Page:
In this reviewer’s opinion, he has established beyond doubt that the author of GT drew on the first Gospel harmony, the Diatessaron by Tatian, which was completed in Syria around A.D. 173. He does this by a painstaking comparison of some Jesus sayings in Tatian’s Diatessaron with how they are expressed in GT. The sayings are closer to the Diatessaron than to the canonical Gospels. He also illustrates that the aberrant theology of Tatian, a mix of Hermeticism and anti-Jewish mysticism, can be clearly discerned in GT.

The conclusion is simple. If the GT was penned after A.D. 173, it does not derive from the first century and its value as another source for understanding the “real” Jesus is sorely diminished! Furthermore, though it may be a valuable source for understanding Syrian Christianity in the late second century, it pales in value before the eyewitness testimony of the canonical Gospels, each of which dates from the first century.

Perrin’s painstaking search for the “real” Gospel of Thomas reads like a scholarly detective story. After he has finished his scholarly destruction of the firstcentury date for GT, Perrin has some perceptive comments about the Jesus that emerge from the document. He is a teacher who does no miracles, who does not die and rise again, who has shed all his Jewish context, and who provides no objective salvation for anyone, but points people to know themselves from within. His personal comments at the end of his own search are quite perceptive.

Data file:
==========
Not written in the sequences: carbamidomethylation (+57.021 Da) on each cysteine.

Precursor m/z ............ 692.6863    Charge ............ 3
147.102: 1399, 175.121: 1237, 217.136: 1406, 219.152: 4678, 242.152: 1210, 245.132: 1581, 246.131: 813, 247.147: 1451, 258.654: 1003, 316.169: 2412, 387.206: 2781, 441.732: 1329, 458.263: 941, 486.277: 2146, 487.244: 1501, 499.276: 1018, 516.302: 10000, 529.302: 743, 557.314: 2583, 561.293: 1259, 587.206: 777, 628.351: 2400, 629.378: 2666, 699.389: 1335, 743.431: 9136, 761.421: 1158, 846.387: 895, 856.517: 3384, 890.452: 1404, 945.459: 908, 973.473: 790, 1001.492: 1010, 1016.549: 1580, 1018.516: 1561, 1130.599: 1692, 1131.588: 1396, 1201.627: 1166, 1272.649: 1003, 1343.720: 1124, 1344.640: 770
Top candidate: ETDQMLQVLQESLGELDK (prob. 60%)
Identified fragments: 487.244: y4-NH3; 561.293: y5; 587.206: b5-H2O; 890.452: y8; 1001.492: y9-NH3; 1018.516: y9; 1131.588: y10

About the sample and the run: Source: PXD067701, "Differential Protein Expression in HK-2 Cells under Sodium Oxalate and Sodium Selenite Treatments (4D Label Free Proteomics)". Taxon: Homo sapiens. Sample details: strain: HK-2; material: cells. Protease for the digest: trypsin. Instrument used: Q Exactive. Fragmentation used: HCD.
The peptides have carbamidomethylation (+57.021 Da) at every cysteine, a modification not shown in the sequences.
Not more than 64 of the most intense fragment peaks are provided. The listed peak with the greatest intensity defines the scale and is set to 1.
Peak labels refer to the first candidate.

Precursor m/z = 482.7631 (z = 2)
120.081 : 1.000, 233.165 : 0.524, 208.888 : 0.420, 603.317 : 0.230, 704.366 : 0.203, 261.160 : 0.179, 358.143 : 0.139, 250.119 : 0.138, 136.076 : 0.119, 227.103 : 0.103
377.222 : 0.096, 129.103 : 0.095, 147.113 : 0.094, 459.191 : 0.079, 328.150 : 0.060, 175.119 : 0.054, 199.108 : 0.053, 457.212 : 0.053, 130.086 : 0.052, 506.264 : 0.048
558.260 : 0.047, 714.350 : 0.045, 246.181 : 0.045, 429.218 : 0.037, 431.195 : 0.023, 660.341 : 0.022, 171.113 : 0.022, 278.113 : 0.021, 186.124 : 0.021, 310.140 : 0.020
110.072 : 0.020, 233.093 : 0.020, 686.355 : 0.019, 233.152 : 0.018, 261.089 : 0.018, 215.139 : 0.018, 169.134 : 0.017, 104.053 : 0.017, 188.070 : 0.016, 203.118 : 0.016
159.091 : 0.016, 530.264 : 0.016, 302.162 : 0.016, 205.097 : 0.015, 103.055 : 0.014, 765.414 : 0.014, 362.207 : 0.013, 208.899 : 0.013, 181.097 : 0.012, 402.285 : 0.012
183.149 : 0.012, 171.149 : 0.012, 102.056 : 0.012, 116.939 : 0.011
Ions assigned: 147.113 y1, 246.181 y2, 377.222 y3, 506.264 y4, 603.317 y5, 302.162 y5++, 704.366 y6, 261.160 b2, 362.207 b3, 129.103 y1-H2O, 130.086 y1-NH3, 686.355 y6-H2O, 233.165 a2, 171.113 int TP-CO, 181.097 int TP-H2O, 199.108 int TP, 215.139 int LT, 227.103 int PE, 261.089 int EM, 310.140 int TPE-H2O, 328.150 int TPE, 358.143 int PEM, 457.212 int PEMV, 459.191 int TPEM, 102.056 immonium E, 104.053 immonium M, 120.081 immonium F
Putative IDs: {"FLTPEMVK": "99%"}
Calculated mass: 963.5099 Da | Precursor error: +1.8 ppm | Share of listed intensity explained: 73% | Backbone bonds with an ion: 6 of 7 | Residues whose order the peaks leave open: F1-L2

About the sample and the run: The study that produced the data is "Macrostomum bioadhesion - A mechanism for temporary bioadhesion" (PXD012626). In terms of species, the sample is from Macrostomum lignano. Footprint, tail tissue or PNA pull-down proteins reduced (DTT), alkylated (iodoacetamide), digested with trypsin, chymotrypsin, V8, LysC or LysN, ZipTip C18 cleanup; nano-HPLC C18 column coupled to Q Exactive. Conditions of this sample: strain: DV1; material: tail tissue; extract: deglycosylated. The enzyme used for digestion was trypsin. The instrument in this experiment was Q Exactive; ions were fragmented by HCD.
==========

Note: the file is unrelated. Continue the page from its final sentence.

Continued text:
“Somehow, I suspect, we have heard this message before. Somehow we have met this Jesus before. The Gospel of Thomas invites us to imagine a Jesus who says, ‘I am not your saviour, but the one who can put you in touch with your true self. Free yourself from your gender, from your body, and any concerns you might have for the outside world. Work for it and self-realization, salvation will be yours— in this life.’ Imagine such a Jesus? (a veiled reference to a John Lennon song?) One need hardly work very hard. This is precisely the Jesus we know too well, the existential Jesus that so many western evangelical and liberal churches already preach. Perhaps the original Thomas community was pleased to have a Jesus who could be divested of his Jewish story and domesticated to their way of seeing things. Perhaps too the early church fathers rejected this sayings collection because they had little patience for anyone or anything that might confuse their hope of a new creation with something approaching a Christianized self-help philosophy” (139).

We owe Nicholas Perrin a great debt for his meticulous research and for sharing the results with readers in a most understandable manner. I wish this work a widespread readership. It is highly recommend for those who may be unduly impressed with a writing that well-deserved its rejection by the church in the third and fourth centuries.